Narendra Modi finally dumps Trump but the damage may have already been done
At least two Indian flags were waved by members of the Trump-instigated mob at the US capitol. This followed the Indian PM’s famous endorsement for ‘Ab Ki Baar Trump Sarkar’.
India’s national flag being waved outside the US Capitol in Washington D.C. drew immediate attention. This seemed to be the only flag of a foreign country carried by the mob of Trump supporters who stormed the Capitol Bulding, meeting place of the US Congress (Federal Legislature comprising the House of representatives and the Senate), on January 6.
While some condemned the misuse of the national flag in the course of rioting in a foreign country, there was not much surprise. The Overseas Friends of the BJP had openly supported Donald Trump’s bid to be re-elected and the Indian Prime Minister had famously endorsed the bid by calling for ‘Ab Ki Baar Trump Sarkar” at the Howdy Modi rally at Houston in 2019.
The Indian Prime Minister, who likes to believe that all world leaders are his friend, had brushed aside objections to invite the US President in an election year and host the ‘Namaste Trump’ event in 2020 at Ahmedabad. Foreign Policy wonks had raised eyebrows and questioned the utility of the overture to a leader who could be voted out a few months later. But the Indian PM went ahead with the event nevertheless.
On January 7, however, Prime Minister Modi was seen to be making amends by tweeting, "Distressed to see news about rioting & violence in Washington DC. An orderly and peaceful transfer of power must continue. The democratic process cannot be allowed to be subverted through unlawful protests." He seemed to have finally dumped his friend Trump.
But while the Indian PM was not the only world leader to express concern at the violence and rioting in Washington, D.C., critics were quick to ask if like the Indian who waved the tricolour, the Indian PM too was not interfering in the internal affairs of the US. The jibe was triggered by the Ministry of External Affairs routinely asking foreign countries to refrain from commenting on India’s internal affairs.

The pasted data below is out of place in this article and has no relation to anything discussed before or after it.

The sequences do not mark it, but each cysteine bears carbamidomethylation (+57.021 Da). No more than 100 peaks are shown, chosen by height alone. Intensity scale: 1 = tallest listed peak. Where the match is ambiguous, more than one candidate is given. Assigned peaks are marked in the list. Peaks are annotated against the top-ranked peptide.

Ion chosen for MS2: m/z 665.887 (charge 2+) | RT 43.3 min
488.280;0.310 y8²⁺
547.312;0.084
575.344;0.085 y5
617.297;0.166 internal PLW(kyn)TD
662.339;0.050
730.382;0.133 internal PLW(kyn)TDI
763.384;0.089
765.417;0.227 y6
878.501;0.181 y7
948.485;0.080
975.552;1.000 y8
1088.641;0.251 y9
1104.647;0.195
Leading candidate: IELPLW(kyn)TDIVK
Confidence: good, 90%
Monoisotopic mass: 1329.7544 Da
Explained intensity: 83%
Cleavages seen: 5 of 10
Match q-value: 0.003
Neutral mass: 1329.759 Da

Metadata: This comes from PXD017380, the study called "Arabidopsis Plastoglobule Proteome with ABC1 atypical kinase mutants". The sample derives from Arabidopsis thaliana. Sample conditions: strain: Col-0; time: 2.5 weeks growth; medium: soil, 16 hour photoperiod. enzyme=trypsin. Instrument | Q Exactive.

Tweeted Michael Kugelman, Deputy Director of the Wilson Centre, a think tank in Washington, “Narendra Modi has weighed in on today's attempted insurrection in the US. I think this means he has locus standi to comment on America's internal matters. The Diplomatic Editor of The Hindu Suhasini Haidar was also quick to point out, “In one month, our govt has issued statements on events in US (capitol riots), Sri Lanka (devolution), Pakistan (Temple attack) etc..., and also told half a dozen countries they have no right to comment on Indian "internal matters" (farmers protests, CAA,J&K etc).”
How the outgoing US President is going to react to the Indian PM’s ‘betrayal’ is hard to predict. But Trump did publicly say on several occasions that PM Modi was a good man, a great man, a tough man and how he enjoyed a special relationship with the Indian Prime Minister. Modi, he said, was "a man I am proud to call my true friend." Modi reciprocated by saying about the US President, “What he has done for realizing the American dream is well known."
Not surprisingly, the outgoing US President last month presented the ‘prestigious Legion of Merit’, one of the highest military honours bestowed by US Presidents, to the Indian Prime Minister for his “leadership in elevating strategic partnership of the two countries and emergence of India as a global power”. The Indian Ambassador to the US Taranjit Singh Sandhu accepted the award on behalf of the Indian PM less than a month ago. The US arguably benefitted a lot more from the strategic partnership as India’s import of military hardware from the US ballooned. The US also took advantage of the special relationship the Indian PM shared with Donald Trump to bargain for lower import duty on US products and more favourable trade deals. Many experts suspect that the controversial farm laws against which Indian farmers are agitating at the moment, are prompted by US lobbies seeking to enter the Indian market.
But even as the US President played on the vanity of the Indian PM, he drove a hard bargain and in 2018 India was dropped by the US from the Generalised System of Preferences (GSP) for the first time since the 1970s. The system allowed developing countries to sell to the United States without tariffs on a number of different products—everything from buffalo hide to AC motors.
Even more damaging was the US President imposing restrictions on H-1B, F-1 and J-1 visas which allowed Indian IT professionals, students and exchange visitors to enter the US. Between 2007 and 2017, a disproportionate number of recipients were from India. More Indians received the H-1B visa than nationals of the next five countries combined. Therefore, the restrictions, imposed ostensibly due to the pandemic and till 2021, hit the Indians harder.
In the fourth volume of his autobiography released posthumously this week, former President Pranab Mukherjee frowns upon the ‘personal friendship’ that the Indian PM so eagerly pursues with world leaders. Friendship, the former President writes, is forged between countries and not between leaders. Such friendships, he adds, are mostly impersonal and even cold, and geared to promote national interest.
As the US President goes down in history as the only elected leader to incite a mob to disrupt the Legislature, the Indian PM could be ruing not heeding the advice of the late President Mukherjee.